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  • Applying For Game Development Jobs - Square Enix's Perspective

    [12.10.09]
    - Fumiaki Shiraishi
  •  [What are game employers looking for when hiring in today's market? Square Enix LA studio head Fumiaki Shiraishi discusses what he believes development studios are seeking in applicants. For more from Shiraishi, check out this Gamasutra Q&A about the studio from earlier in 2009.]

    Hiring Tips

    Below are some tips for applying to companies such as the Square Enix LA development studio. At our studio, we are looking for candidates who can hit the ground running. Even from college graduates, we are primarily looking for employees who can start contributing on day one.

    This means that the resume and portfolio must show that the candidate knows what it takes to make games. Previous experiences at a game company, or making games for a class, are both ways to show experience. Ideally, we would like to see candidates who have spent lots of time and effort making their own games on their own time.

    Also, at our studio, the dev team will actually go through the resumes. I don't know what HR looks for in candidates, but I imagine their standards are not the same as what we look for. We are looking for candidates that we would like to work together with, rely on, and not mind butting heads with. In that sense we are looking for candidates that we share values with as game developers.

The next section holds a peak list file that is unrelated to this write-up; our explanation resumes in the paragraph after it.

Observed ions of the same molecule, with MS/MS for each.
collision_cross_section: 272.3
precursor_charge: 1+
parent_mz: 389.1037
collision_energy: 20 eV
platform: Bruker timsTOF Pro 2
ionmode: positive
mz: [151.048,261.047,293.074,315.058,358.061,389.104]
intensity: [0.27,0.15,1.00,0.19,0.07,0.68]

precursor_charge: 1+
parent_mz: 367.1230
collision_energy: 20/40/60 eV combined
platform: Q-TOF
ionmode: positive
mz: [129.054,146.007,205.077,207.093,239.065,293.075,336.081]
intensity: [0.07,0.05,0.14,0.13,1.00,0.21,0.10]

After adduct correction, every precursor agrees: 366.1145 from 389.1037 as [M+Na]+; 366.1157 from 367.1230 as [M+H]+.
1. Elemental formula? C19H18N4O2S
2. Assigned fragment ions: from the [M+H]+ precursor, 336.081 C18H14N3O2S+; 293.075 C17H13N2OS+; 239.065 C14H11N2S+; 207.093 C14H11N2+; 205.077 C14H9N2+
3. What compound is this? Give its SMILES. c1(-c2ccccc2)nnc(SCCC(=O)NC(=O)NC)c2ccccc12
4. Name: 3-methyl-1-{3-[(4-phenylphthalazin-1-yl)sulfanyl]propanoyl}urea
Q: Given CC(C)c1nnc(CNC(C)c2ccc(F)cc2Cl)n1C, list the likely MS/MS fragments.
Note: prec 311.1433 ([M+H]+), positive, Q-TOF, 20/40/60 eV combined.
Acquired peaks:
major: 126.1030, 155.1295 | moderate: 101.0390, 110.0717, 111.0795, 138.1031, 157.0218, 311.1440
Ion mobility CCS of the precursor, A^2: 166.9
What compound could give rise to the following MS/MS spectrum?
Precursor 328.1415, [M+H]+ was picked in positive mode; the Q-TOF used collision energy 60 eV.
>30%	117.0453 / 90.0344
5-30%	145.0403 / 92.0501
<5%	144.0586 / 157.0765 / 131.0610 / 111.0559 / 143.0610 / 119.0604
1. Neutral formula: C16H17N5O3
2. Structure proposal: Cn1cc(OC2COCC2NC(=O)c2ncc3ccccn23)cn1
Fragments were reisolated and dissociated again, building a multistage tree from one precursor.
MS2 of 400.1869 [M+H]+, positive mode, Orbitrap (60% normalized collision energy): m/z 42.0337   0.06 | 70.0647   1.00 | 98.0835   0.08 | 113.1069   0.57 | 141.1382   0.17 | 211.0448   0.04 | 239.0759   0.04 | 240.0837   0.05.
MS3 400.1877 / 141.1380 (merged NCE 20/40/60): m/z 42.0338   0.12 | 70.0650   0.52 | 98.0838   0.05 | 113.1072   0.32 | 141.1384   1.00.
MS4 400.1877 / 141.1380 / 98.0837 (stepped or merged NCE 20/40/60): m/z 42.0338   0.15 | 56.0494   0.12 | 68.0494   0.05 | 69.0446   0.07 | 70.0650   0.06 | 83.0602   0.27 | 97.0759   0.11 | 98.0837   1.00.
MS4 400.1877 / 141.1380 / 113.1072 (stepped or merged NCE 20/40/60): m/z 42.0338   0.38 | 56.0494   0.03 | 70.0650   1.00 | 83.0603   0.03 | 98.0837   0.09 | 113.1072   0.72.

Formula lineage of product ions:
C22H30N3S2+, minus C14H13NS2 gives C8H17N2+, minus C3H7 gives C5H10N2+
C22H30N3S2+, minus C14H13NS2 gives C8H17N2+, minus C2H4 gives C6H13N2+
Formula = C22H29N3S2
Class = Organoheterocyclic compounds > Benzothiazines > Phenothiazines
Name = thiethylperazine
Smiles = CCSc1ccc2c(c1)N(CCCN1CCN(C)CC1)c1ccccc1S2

In General

    Most general tips regarding job application apply. We look for nice, personable people. We look for people who are smart and have good attention to detail. Nerdy is good, but we also like to see the balance in candidates. There are, however, a few points where we differ from "normal" companies.

    To be honest, I would suggest not writing a cover letter. A good cover letter can set the tone, but for most candidates we see, cover letters do more harm than good. We get cover letters every day where the applicant did not bother to change the company name, or talks about a great game they played that wasn't made by us. When candidates simply talk about how much they liked a game, that doesn't help either. That tells me their enthusiasm for playing games -- but says nothing about their enthusiasm for making games.

    On the other hand, every candidate should have a game they've worked on. This can be for school, or something they did on the side. There is nothing better than a good game to see what the candidate can do. Many students, however, are often part of projects involving five, 10, or even 30 students. We find any project above five or six students to be not very useful for us. With that many people, we have a hard time discerning what contributions the candidate made to that game. We prefer to see games made by one to three students, where each member had to shoulder huge parts of the game. 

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